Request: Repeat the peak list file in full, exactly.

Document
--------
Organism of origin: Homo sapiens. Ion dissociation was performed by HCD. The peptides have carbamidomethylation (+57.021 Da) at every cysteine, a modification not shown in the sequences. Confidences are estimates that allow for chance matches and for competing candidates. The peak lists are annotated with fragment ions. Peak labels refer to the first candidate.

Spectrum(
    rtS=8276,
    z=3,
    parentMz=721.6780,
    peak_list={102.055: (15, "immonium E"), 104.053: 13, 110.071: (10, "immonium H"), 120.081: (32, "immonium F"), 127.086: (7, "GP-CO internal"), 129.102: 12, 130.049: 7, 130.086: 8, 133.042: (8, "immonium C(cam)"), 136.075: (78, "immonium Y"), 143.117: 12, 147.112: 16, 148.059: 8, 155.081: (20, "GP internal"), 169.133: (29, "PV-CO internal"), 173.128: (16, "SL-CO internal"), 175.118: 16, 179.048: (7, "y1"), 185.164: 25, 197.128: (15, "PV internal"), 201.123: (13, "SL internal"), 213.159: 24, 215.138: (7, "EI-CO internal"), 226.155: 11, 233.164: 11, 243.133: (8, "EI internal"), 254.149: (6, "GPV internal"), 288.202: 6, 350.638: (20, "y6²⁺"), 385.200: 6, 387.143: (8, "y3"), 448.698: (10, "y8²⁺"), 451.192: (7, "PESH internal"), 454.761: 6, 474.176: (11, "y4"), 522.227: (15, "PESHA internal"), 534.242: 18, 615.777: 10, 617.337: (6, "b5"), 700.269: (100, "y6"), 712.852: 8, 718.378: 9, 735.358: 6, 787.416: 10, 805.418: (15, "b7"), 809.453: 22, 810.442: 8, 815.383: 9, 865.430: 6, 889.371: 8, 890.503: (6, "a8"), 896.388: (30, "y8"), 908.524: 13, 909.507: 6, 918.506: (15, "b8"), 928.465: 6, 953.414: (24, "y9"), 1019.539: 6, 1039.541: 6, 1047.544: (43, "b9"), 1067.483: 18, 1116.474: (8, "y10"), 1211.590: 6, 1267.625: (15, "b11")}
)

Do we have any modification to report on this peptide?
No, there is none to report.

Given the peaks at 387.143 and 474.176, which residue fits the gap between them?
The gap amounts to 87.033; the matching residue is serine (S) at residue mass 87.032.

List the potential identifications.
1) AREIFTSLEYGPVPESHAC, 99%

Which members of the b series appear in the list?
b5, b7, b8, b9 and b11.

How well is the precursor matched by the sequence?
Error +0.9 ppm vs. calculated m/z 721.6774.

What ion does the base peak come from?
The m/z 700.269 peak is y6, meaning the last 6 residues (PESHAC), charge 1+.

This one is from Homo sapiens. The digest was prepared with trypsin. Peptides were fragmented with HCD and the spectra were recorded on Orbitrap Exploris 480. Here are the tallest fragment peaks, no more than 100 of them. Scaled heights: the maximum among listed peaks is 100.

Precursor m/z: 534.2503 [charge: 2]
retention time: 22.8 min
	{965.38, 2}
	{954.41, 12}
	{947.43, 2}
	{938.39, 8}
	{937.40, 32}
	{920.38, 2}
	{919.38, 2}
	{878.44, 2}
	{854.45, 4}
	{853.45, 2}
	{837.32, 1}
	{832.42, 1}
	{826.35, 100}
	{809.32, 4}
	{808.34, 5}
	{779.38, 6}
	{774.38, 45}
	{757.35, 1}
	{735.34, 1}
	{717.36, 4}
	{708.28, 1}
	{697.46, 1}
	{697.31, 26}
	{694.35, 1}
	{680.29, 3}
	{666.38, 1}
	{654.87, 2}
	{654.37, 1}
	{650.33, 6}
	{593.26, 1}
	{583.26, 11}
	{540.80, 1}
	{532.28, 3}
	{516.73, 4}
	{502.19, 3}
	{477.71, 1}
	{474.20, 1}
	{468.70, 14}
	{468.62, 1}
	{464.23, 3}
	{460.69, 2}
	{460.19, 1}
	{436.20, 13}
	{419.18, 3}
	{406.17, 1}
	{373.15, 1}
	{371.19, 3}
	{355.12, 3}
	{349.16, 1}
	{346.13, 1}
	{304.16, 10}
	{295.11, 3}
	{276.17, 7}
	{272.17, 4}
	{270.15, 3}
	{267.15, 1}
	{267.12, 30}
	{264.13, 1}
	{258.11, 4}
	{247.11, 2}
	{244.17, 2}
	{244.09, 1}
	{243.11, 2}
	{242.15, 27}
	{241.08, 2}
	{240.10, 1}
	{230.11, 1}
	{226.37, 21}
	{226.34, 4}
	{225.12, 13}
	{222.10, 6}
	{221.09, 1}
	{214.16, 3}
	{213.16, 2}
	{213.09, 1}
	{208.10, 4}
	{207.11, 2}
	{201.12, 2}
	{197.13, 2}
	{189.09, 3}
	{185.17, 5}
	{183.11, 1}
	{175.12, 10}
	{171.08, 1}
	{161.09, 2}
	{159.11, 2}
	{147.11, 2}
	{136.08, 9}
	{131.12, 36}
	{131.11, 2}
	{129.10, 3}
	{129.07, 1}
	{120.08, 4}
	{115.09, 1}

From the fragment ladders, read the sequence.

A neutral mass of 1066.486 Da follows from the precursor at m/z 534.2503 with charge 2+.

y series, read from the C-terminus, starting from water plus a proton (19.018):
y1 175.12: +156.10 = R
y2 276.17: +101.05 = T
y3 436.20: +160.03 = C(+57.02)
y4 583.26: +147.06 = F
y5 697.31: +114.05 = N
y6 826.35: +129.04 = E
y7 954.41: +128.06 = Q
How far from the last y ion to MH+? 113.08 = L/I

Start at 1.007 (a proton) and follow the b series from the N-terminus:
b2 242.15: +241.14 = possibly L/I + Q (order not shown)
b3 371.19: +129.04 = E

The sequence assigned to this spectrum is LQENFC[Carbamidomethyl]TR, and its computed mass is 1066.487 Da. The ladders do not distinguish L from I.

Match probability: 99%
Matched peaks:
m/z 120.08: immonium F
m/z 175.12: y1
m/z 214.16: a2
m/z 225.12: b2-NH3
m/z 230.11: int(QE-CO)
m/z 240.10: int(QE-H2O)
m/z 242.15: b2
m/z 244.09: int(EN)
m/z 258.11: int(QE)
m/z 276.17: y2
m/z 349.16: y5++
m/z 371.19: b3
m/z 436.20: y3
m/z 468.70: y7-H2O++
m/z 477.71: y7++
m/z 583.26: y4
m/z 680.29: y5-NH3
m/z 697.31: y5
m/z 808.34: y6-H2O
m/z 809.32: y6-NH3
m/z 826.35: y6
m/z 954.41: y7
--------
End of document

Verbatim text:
Organism of origin: Homo sapiens. Ion dissociation was performed by HCD. The peptides have carbamidomethylation (+57.021 Da) at every cysteine, a modification not shown in the sequences. Confidences are estimates that allow for chance matches and for competing candidates. The peak lists are annotated with fragment ions. Peak labels refer to the first candidate.

Spectrum(
    rtS=8276,
    z=3,
    parentMz=721.6780,
    peak_list={102.055: (15, "immonium E"), 104.053: 13, 110.071: (10, "immonium H"), 120.081: (32, "immonium F"), 127.086: (7, "GP-CO internal"), 129.102: 12, 130.049: 7, 130.086: 8, 133.042: (8, "immonium C(cam)"), 136.075: (78, "immonium Y"), 143.117: 12, 147.112: 16, 148.059: 8, 155.081: (20, "GP internal"), 169.133: (29, "PV-CO internal"), 173.128: (16, "SL-CO internal"), 175.118: 16, 179.048: (7, "y1"), 185.164: 25, 197.128: (15, "PV internal"), 201.123: (13, "SL internal"), 213.159: 24, 215.138: (7, "EI-CO internal"), 226.155: 11, 233.164: 11, 243.133: (8, "EI internal"), 254.149: (6, "GPV internal"), 288.202: 6, 350.638: (20, "y6²⁺"), 385.200: 6, 387.143: (8, "y3"), 448.698: (10, "y8²⁺"), 451.192: (7, "PESH internal"), 454.761: 6, 474.176: (11, "y4"), 522.227: (15, "PESHA internal"), 534.242: 18, 615.777: 10, 617.337: (6, "b5"), 700.269: (100, "y6"), 712.852: 8, 718.378: 9, 735.358: 6, 787.416: 10, 805.418: (15, "b7"), 809.453: 22, 810.442: 8, 815.383: 9, 865.430: 6, 889.371: 8, 890.503: (6, "a8"), 896.388: (30, "y8"), 908.524: 13, 909.507: 6, 918.506: (15, "b8"), 928.465: 6, 953.414: (24, "y9"), 1019.539: 6, 1039.541: 6, 1047.544: (43, "b9"), 1067.483: 18, 1116.474: (8, "y10"), 1211.590: 6, 1267.625: (15, "b11")}
)

Do we have any modification to report on this peptide?
No, there is none to report.

Given the peaks at 387.143 and 474.176, which residue fits the gap between them?
The gap amounts to 87.033; the matching residue is serine (S) at residue mass 87.032.

List the potential identifications.
1) AREIFTSLEYGPVPESHAC, 99%

Which members of the b series appear in the list?
b5, b7, b8, b9 and b11.

How well is the precursor matched by the sequence?
Error +0.9 ppm vs. calculated m/z 721.6774.

What ion does the base peak come from?
The m/z 700.269 peak is y6, meaning the last 6 residues (PESHAC), charge 1+.

This one is from Homo sapiens. The digest was prepared with trypsin. Peptides were fragmented with HCD and the spectra were recorded on Orbitrap Exploris 480. Here are the tallest fragment peaks, no more than 100 of them. Scaled heights: the maximum among listed peaks is 100.

Precursor m/z: 534.2503 [charge: 2]
retention time: 22.8 min
	{965.38, 2}
	{954.41, 12}
	{947.43, 2}
	{938.39, 8}
	{937.40, 32}
	{920.38, 2}
	{919.38, 2}
	{878.44, 2}
	{854.45, 4}
	{853.45, 2}
	{837.32, 1}
	{832.42, 1}
	{826.35, 100}
	{809.32, 4}
	{808.34, 5}
	{779.38, 6}
	{774.38, 45}
	{757.35, 1}
	{735.34, 1}
	{717.36, 4}
	{708.28, 1}
	{697.46, 1}
	{697.31, 26}
	{694.35, 1}
	{680.29, 3}
	{666.38, 1}
	{654.87, 2}
	{654.37, 1}
	{650.33, 6}
	{593.26, 1}
	{583.26, 11}
	{540.80, 1}
	{532.28, 3}
	{516.73, 4}
	{502.19, 3}
	{477.71, 1}
	{474.20, 1}
	{468.70, 14}
	{468.62, 1}
	{464.23, 3}
	{460.69, 2}
	{460.19, 1}
	{436.20, 13}
	{419.18, 3}
	{406.17, 1}
	{373.15, 1}
	{371.19, 3}
	{355.12, 3}
	{349.16, 1}
	{346.13, 1}
	{304.16, 10}
	{295.11, 3}
	{276.17, 7}
	{272.17, 4}
	{270.15, 3}
	{267.15, 1}
	{267.12, 30}
	{264.13, 1}
	{258.11, 4}
	{247.11, 2}
	{244.17, 2}
	{244.09, 1}
	{243.11, 2}
	{242.15, 27}
	{241.08, 2}
	{240.10, 1}
	{230.11, 1}
	{226.37, 21}
	{226.34, 4}
	{225.12, 13}
	{222.10, 6}
	{221.09, 1}
	{214.16, 3}
	{213.16, 2}
	{213.09, 1}
	{208.10, 4}
	{207.11, 2}
	{201.12, 2}
	{197.13, 2}
	{189.09, 3}
	{185.17, 5}
	{183.11, 1}
	{175.12, 10}
	{171.08, 1}
	{161.09, 2}
	{159.11, 2}
	{147.11, 2}
	{136.08, 9}
	{131.12, 36}
	{131.11, 2}
	{129.10, 3}
	{129.07, 1}
	{120.08, 4}
	{115.09, 1}

From the fragment ladders, read the sequence.

A neutral mass of 1066.486 Da follows from the precursor at m/z 534.2503 with charge 2+.

y series, read from the C-terminus, starting from water plus a proton (19.018):
y1 175.12: +156.10 = R
y2 276.17: +101.05 = T
y3 436.20: +160.03 = C(+57.02)
y4 583.26: +147.06 = F
y5 697.31: +114.05 = N
y6 826.35: +129.04 = E
y7 954.41: +128.06 = Q
How far from the last y ion to MH+? 113.08 = L/I

Start at 1.007 (a proton) and follow the b series from the N-terminus:
b2 242.15: +241.14 = possibly L/I + Q (order not shown)
b3 371.19: +129.04 = E

The sequence assigned to this spectrum is LQENFC[Carbamidomethyl]TR, and its computed mass is 1066.487 Da. The ladders do not distinguish L from I.

Match probability: 99%
Matched peaks:
m/z 120.08: immonium F
m/z 175.12: y1
m/z 214.16: a2
m/z 225.12: b2-NH3
m/z 230.11: int(QE-CO)
m/z 240.10: int(QE-H2O)
m/z 242.15: b2
m/z 244.09: int(EN)
m/z 258.11: int(QE)
m/z 276.17: y2
m/z 349.16: y5++
m/z 371.19: b3
m/z 436.20: y3
m/z 468.70: y7-H2O++
m/z 477.71: y7++
m/z 583.26: y4
m/z 680.29: y5-NH3
m/z 697.31: y5
m/z 808.34: y6-H2O
m/z 809.32: y6-NH3
m/z 826.35: y6
m/z 954.41: y7